New bar at Clutha opens after helicopter crash
A new bar has opened at the Clutha pub in Glasgow more than a year and a half after a police helicopter crashed into its roof.
Ten people died when the aircraft came down on the city centre venue on a busy Friday night in November 2013.
Families of the victims, survivors and members of the emergency services who dealt with the crash were invited to the pub's relaunch.
First Minister Nicola Sturgeon attended the opening ceremony.
The Clutha had been shut since the night of the tragedy, with building work carried out to refurbish the property.
The interior of the old pub remains sealed off but a new bar has been erected in the former smoking area.
The exterior walls have been refurbished and are now covered with a mural depicting well-known faces including Billy Connelly, Spike Milligan and Stan Laurel.
A private function held for invited guests with the venue then later fully reopened to the public.
Owner Alan Crossan told BBC Scotland: "What we are trying to do is bring the Clutha back to Glasgow and give it back to the Glasgow people.
"It was the people who made the Clutha. Not the building or anything like that. It was the people - the musicians, the staff, the punters."
The helicopter crash on 29 November 2013 claimed the lives of seven customers. They were John McGarrigle, Mark O'Prey, Gary Arthur, Colin Gibson, Robert Jenkins, Samuel McGhee and Joe Cusker.
The police helicopter crew who were killed were pilot David Traill, PC Tony Collins and PC Kirsty Nelis.
A draft report from crash investigators into the tragedy has been completed, with a final public document still to be be published.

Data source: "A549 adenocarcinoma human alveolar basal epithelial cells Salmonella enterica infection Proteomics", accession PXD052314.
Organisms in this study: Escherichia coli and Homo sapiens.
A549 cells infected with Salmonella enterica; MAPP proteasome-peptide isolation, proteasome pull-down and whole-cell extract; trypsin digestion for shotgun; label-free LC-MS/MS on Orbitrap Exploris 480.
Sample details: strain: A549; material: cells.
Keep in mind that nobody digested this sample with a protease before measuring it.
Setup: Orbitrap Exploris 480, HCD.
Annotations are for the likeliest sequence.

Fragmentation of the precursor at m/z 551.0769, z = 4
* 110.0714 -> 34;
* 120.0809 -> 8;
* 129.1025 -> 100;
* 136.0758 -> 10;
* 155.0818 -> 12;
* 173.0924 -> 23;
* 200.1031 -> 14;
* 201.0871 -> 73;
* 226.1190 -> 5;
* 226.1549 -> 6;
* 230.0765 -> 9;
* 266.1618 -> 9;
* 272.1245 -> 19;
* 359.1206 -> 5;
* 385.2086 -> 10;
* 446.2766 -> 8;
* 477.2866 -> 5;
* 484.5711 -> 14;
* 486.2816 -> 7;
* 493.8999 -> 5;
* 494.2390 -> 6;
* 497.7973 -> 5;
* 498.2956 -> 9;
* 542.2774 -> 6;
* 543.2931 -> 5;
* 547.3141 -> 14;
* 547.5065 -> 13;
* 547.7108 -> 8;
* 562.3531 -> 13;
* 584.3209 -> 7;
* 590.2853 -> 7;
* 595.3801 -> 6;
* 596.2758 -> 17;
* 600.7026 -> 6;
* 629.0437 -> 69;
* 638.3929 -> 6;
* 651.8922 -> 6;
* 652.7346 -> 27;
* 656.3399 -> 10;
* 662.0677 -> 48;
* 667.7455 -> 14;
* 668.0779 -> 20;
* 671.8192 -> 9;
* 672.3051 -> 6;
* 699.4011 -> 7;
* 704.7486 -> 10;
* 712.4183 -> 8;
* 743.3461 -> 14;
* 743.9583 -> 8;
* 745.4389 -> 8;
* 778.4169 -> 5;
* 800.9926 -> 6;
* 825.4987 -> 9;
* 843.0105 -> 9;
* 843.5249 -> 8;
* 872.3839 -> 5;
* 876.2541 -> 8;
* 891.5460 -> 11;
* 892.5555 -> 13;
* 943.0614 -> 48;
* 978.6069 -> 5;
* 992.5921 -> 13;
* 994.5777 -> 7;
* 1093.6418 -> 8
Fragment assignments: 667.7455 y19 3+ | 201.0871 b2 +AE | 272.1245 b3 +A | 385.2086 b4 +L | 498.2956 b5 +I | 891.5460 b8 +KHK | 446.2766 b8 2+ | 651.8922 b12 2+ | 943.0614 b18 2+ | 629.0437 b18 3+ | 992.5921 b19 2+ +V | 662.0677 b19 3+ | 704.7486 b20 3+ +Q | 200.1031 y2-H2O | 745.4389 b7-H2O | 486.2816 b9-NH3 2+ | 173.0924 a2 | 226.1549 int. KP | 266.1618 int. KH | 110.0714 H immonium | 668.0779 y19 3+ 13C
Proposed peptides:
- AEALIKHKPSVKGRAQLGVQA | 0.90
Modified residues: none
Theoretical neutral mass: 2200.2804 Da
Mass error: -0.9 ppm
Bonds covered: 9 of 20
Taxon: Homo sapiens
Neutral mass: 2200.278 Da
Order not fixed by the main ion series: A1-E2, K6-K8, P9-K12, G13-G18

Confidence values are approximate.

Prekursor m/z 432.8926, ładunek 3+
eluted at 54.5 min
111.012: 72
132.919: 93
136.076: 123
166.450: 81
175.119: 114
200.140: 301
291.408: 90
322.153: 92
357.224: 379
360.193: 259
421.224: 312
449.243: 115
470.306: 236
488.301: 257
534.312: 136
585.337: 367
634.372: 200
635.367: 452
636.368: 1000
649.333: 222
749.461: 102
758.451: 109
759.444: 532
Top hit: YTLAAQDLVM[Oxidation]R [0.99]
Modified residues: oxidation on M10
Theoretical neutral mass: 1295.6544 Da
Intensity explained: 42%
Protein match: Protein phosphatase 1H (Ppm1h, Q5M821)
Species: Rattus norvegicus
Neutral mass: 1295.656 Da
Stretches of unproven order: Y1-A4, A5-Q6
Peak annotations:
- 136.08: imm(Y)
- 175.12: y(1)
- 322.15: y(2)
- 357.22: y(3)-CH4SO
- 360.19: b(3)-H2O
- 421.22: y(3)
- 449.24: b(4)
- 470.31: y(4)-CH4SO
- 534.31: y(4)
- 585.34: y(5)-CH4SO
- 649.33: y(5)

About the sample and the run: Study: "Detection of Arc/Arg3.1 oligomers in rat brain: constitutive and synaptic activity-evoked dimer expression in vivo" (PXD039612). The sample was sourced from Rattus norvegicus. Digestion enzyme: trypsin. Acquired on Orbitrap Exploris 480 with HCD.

Speaking as she joined relatives of the dead, survivors and members of the emergency services at the venue, the first minister said: "It's a night of mixed emotions.
"On the one hand it is fantastic to see this great Glasgow institution, The Clutha pub, open its doors to customers again.
"But on the other hand we will never forget what happened here that night.
"People lost their lives in that tragic accident, people sustained injuries, families had their lives changed forever, so it's a night of celebrating the fact that this pub is moving on into the future, but also remembering the people who lost their lives here."
Speaking on Radio Scotland's Newsdrive programme, Billy Coyle, from the Clutha Trust said reopening the venue would be "emotional" for all those involved.
He said: "We've been planning to get the pub opened as soon as possible and it was really short notice for tonight but everything is in place.
"It will be an emotional night but it is a way forward."
Last month Princes Charles visited the Glasgow venue with his wife the Duchess of Rothesay.
He signed a ukulele to be auctioned to raise funds for the Clutha Trust, a charity working to support young people in the aftermath of the crash.